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News / Nation & World

California shifting to warmer, drier weather, but wildfire season still expected to be delayed

By Grace Toohey, Los Angeles Times
Published: May 11, 2024, 11:15am

LOS ANGELES — After another rainy winter that dragged into springtime, California is finally moving toward a warmer and drier pattern, with temperatures expected to hit typical highs — or above — for this time of year.

“It’s feeling kind of spring [or] summery,” said Rose Schoenfeld, a National Weather Service meteorologist in Oxnard. “We don’t have any rain in our forecast coming up.”

It’s a welcome change for many after multiple spring weekends dampened by storm systems that brought rain, dreary skies and cool temperatures.

In the Los Angeles area, temperatures are expected to rise — very gradually — through Sunday, with the highest temperatures coming to the interior valleys. The Antelope Valley could reach into the 90s Sunday, while the rest of the area’s valleys are forecast to peak in the upper 80s.

In downtown L.A., expect temperatures in the low 80s.

In the Central and Sacramento valleys, a more drastic warming trend is expected to continue through early next week, when highs are expected to hit the mid-90s across inland California. Highs could reach 10 degrees above normal by Sunday for much of the Central Valley — with highs forecast to hit 94 in Bakersfield and Fresno.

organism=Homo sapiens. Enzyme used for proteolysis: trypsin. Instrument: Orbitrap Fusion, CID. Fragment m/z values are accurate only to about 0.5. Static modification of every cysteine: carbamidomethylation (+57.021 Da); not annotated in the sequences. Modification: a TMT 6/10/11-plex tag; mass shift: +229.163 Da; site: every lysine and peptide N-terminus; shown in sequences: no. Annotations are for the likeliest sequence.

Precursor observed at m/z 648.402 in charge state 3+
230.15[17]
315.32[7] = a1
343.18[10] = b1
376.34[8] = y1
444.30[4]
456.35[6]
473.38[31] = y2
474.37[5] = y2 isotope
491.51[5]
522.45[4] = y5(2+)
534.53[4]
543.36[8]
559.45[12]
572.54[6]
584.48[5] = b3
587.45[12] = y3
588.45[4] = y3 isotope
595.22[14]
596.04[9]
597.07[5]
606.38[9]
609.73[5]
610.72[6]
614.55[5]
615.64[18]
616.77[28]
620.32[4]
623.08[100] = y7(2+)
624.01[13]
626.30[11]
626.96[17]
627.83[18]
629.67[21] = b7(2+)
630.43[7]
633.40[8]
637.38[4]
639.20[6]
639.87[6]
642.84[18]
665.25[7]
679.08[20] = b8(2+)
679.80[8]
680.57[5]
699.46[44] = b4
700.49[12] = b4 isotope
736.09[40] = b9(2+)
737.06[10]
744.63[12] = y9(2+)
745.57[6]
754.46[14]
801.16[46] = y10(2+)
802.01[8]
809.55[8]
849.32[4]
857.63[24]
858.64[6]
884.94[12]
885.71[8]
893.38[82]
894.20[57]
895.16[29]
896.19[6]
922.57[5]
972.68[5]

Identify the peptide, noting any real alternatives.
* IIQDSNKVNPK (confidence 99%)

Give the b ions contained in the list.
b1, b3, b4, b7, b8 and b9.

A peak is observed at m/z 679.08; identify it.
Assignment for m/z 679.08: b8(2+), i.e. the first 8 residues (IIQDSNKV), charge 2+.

The Bay Area is also expected to keep warming rapidly, after a 20-degree jump recorded Thursday, driven by dry offshore winds. Even higher temperatures are expected Friday.

The state’s longer-range forecasts show these above-average temperatures sticking around at least through late May, according to the latest Climate Prediction Center’s outlook maps. And the long-range precipitation forecast — from May 15 to 23 — shows most of the state remaining at near normal rainfall, which for May means limited to no precipitation, especially in Southern California.

But these shifts are so gradual — and follow such significant rain and snowfall — that officials are still expecting a delayed start to wildfire season. The season can often start as early as April or May in some dry years, but experts say late spring storms and a still-strong snowpack have kept plants from drying out.

“After a pretty good amount of later-season storms … we’re currently on track for a later-onset fire season than some years,” Schoenfeld said.

That’s no reason not to take precautions, she said, as a boom in brush and grass growth from heavy rains can provide dangerous fuel for fires once the plants have dried out. Already this past week, Riverside County saw two relatively small brush fires.

“It’s best to always be prepared, and something like a big Santa Ana [wind] event would put us right into fire season,” Schoenfeld said. “Even if it’s a little bit later than normal, fire season is coming.”

A late start to wildfires, however, may mean a dangerous mid- to late season this year, said Daniel Swain, a UCLA climatologist.

“I think this year is a year we’ll have a slow start, but a particularly pronounced and perhaps intense finish — and one that perhaps lasts longer than usual,” Swain said, speaking recently about climate trends for this summer. “We may genuinely have an unusually slow start and an unusually intense finish in parts of California.”

He expects that by the time the state dries up — likely into August and September — any heat wave could create worrisome conditions, especially for a state that has seen massive underbrush growth after two wet years.

“We’ve seen a lot of vegetation growth and not a lot of fire activity,” he said. “What this means is, there is now a much higher unburned biomass than there was during the drought.”